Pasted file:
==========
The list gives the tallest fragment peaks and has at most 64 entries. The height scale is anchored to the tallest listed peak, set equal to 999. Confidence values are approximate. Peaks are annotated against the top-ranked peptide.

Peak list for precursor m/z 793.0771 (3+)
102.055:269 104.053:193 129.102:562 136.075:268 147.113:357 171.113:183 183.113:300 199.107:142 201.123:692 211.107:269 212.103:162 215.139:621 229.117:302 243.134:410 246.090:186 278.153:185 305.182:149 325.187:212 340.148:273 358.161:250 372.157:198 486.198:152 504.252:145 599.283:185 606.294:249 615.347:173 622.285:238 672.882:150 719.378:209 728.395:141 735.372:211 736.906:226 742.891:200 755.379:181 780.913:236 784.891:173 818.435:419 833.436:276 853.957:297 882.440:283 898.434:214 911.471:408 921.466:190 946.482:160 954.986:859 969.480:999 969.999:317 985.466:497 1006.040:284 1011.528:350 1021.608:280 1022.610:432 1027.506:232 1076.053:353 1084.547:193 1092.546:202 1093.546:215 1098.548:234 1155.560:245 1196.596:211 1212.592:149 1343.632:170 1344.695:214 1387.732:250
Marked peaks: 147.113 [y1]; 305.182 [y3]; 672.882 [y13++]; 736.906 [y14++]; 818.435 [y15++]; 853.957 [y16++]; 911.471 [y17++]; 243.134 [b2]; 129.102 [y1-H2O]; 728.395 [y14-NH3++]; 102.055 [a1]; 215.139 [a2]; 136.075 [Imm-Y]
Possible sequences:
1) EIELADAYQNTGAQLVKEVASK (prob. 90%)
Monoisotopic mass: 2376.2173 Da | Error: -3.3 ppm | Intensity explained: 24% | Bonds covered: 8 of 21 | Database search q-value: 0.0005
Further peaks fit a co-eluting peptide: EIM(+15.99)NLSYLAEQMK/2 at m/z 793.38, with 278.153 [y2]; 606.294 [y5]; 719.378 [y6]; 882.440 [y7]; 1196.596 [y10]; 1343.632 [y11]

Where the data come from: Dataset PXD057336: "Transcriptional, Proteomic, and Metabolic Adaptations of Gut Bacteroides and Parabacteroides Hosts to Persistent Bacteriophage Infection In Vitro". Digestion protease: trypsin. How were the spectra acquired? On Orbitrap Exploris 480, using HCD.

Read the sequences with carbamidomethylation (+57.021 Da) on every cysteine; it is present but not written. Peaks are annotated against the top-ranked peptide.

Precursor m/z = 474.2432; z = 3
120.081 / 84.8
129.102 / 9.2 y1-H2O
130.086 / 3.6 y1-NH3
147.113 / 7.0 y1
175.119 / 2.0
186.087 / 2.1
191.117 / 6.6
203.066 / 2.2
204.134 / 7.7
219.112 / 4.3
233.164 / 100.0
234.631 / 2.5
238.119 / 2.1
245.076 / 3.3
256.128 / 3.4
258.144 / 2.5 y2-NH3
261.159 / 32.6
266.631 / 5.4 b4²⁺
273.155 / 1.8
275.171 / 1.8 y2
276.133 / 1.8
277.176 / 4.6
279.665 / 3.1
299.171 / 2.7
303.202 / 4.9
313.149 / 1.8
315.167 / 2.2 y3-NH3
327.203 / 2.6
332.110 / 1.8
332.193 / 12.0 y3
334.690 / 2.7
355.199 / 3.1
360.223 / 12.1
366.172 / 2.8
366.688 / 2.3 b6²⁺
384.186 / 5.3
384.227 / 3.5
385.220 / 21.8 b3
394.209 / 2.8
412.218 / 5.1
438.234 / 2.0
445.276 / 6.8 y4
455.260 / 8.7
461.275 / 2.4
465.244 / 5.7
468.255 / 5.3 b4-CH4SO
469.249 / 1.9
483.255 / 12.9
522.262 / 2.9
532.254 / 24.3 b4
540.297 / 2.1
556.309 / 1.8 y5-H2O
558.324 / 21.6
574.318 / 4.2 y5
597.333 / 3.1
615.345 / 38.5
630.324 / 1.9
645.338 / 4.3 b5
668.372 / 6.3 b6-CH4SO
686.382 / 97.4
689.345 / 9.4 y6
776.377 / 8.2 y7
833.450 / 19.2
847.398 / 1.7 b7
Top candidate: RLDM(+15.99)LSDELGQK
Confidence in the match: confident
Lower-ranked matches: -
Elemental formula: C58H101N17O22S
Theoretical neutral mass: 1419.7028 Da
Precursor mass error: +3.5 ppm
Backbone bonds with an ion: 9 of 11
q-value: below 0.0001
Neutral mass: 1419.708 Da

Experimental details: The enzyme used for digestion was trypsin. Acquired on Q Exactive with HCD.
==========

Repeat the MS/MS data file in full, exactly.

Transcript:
The list gives the tallest fragment peaks and has at most 64 entries. The height scale is anchored to the tallest listed peak, set equal to 999. Confidence values are approximate. Peaks are annotated against the top-ranked peptide.

Peak list for precursor m/z 793.0771 (3+)
102.055:269 104.053:193 129.102:562 136.075:268 147.113:357 171.113:183 183.113:300 199.107:142 201.123:692 211.107:269 212.103:162 215.139:621 229.117:302 243.134:410 246.090:186 278.153:185 305.182:149 325.187:212 340.148:273 358.161:250 372.157:198 486.198:152 504.252:145 599.283:185 606.294:249 615.347:173 622.285:238 672.882:150 719.378:209 728.395:141 735.372:211 736.906:226 742.891:200 755.379:181 780.913:236 784.891:173 818.435:419 833.436:276 853.957:297 882.440:283 898.434:214 911.471:408 921.466:190 946.482:160 954.986:859 969.480:999 969.999:317 985.466:497 1006.040:284 1011.528:350 1021.608:280 1022.610:432 1027.506:232 1076.053:353 1084.547:193 1092.546:202 1093.546:215 1098.548:234 1155.560:245 1196.596:211 1212.592:149 1343.632:170 1344.695:214 1387.732:250
Marked peaks: 147.113 [y1]; 305.182 [y3]; 672.882 [y13++]; 736.906 [y14++]; 818.435 [y15++]; 853.957 [y16++]; 911.471 [y17++]; 243.134 [b2]; 129.102 [y1-H2O]; 728.395 [y14-NH3++]; 102.055 [a1]; 215.139 [a2]; 136.075 [Imm-Y]
Possible sequences:
1) EIELADAYQNTGAQLVKEVASK (prob. 90%)
Monoisotopic mass: 2376.2173 Da | Error: -3.3 ppm | Intensity explained: 24% | Bonds covered: 8 of 21 | Database search q-value: 0.0005
Further peaks fit a co-eluting peptide: EIM(+15.99)NLSYLAEQMK/2 at m/z 793.38, with 278.153 [y2]; 606.294 [y5]; 719.378 [y6]; 882.440 [y7]; 1196.596 [y10]; 1343.632 [y11]

Where the data come from: Dataset PXD057336: "Transcriptional, Proteomic, and Metabolic Adaptations of Gut Bacteroides and Parabacteroides Hosts to Persistent Bacteriophage Infection In Vitro". Digestion protease: trypsin. How were the spectra acquired? On Orbitrap Exploris 480, using HCD.

Read the sequences with carbamidomethylation (+57.021 Da) on every cysteine; it is present but not written. Peaks are annotated against the top-ranked peptide.

Precursor m/z = 474.2432; z = 3
120.081 / 84.8
129.102 / 9.2 y1-H2O
130.086 / 3.6 y1-NH3
147.113 / 7.0 y1
175.119 / 2.0
186.087 / 2.1
191.117 / 6.6
203.066 / 2.2
204.134 / 7.7
219.112 / 4.3
233.164 / 100.0
234.631 / 2.5
238.119 / 2.1
245.076 / 3.3
256.128 / 3.4
258.144 / 2.5 y2-NH3
261.159 / 32.6
266.631 / 5.4 b4²⁺
273.155 / 1.8
275.171 / 1.8 y2
276.133 / 1.8
277.176 / 4.6
279.665 / 3.1
299.171 / 2.7
303.202 / 4.9
313.149 / 1.8
315.167 / 2.2 y3-NH3
327.203 / 2.6
332.110 / 1.8
332.193 / 12.0 y3
334.690 / 2.7
355.199 / 3.1
360.223 / 12.1
366.172 / 2.8
366.688 / 2.3 b6²⁺
384.186 / 5.3
384.227 / 3.5
385.220 / 21.8 b3
394.209 / 2.8
412.218 / 5.1
438.234 / 2.0
445.276 / 6.8 y4
455.260 / 8.7
461.275 / 2.4
465.244 / 5.7
468.255 / 5.3 b4-CH4SO
469.249 / 1.9
483.255 / 12.9
522.262 / 2.9
532.254 / 24.3 b4
540.297 / 2.1
556.309 / 1.8 y5-H2O
558.324 / 21.6
574.318 / 4.2 y5
597.333 / 3.1
615.345 / 38.5
630.324 / 1.9
645.338 / 4.3 b5
668.372 / 6.3 b6-CH4SO
686.382 / 97.4
689.345 / 9.4 y6
776.377 / 8.2 y7
833.450 / 19.2
847.398 / 1.7 b7
Top candidate: RLDM(+15.99)LSDELGQK
Confidence in the match: confident
Lower-ranked matches: -
Elemental formula: C58H101N17O22S
Theoretical neutral mass: 1419.7028 Da
Precursor mass error: +3.5 ppm
Backbone bonds with an ion: 9 of 11
q-value: below 0.0001
Neutral mass: 1419.708 Da

Experimental details: The enzyme used for digestion was trypsin. Acquired on Q Exactive with HCD.